Global Health – Child Immunization
20 million children missed out on lifesaving measles, diphtheria and tetanus vaccines in 2018
New estimates find dangerous stagnation of global vaccination rates, due to conflict, inequality and complacency
NEW YORK/GENEVA, 15 July 2019 – 20 million children worldwide – more than 1 in 10 – missed out on lifesaving vaccines such as measles, diphtheria and tetanus in 2018, according to new data from WHO and UNICEF.
Globally, since 2010, vaccination coverage with three doses of diphtheria, tetanus and pertussis (DTP3) and one dose of the measles vaccine has stalled at around 86 per cent. While high, this is not sufficient. 95 per cent coverage is needed – globally, across countries, and communities – to protect against outbreaks of vaccine-preventable diseases.
“Vaccines are one of our most important tools for preventing outbreaks and keeping the world safe,” said Director-General of the World Health Organization Dr Tedros Adhanom Ghebreyesus. “While most children today are being vaccinated, far too many are left behind. Unacceptably, it’s often those who are most at risk– the poorest, the most marginalized, those touched by conflict or forced from their homes – who are persistently missed,” he said.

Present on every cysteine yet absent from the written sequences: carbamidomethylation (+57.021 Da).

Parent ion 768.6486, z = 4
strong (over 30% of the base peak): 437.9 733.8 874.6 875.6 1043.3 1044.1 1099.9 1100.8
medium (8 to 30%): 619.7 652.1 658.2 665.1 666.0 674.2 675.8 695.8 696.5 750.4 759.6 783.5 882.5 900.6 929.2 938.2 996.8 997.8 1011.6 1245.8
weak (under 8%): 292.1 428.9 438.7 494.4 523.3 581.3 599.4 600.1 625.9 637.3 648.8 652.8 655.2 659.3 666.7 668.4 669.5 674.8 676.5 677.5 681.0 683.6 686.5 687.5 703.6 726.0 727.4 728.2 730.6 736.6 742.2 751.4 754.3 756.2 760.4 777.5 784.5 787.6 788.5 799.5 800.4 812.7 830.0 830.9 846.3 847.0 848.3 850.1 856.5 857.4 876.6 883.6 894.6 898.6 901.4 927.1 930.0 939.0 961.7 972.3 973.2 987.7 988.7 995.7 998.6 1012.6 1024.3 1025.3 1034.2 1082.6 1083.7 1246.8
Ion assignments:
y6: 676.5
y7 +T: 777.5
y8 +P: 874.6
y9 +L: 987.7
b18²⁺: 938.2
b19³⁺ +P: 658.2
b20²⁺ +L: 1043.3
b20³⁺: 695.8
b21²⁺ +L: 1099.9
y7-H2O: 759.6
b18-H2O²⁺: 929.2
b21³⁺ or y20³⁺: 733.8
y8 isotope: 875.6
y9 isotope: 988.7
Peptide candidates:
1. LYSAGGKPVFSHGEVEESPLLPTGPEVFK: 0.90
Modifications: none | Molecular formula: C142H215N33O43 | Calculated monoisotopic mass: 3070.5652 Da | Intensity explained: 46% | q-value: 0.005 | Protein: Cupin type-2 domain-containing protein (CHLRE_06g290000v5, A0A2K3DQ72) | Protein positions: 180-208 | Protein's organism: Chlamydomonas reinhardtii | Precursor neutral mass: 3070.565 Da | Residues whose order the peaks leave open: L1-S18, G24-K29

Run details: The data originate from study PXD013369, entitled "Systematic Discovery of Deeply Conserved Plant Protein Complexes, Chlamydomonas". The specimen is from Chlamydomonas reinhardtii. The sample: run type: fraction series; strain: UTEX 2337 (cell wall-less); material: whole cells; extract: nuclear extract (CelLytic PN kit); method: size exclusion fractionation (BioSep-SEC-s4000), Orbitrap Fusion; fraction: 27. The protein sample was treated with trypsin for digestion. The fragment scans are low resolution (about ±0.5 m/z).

Most unvaccinated children live in the poorest countries and are disproportionately in fragile or conflict-affected states. Almost half are in just 16 countries – Afghanistan, the Central African Republic, Chad, Democratic Republic of the Congo (DRC), Ethiopia, Haiti, Iraq, Mali, Niger, Nigeria, Pakistan, Somalia, South Sudan, Sudan, Syria and Yemen…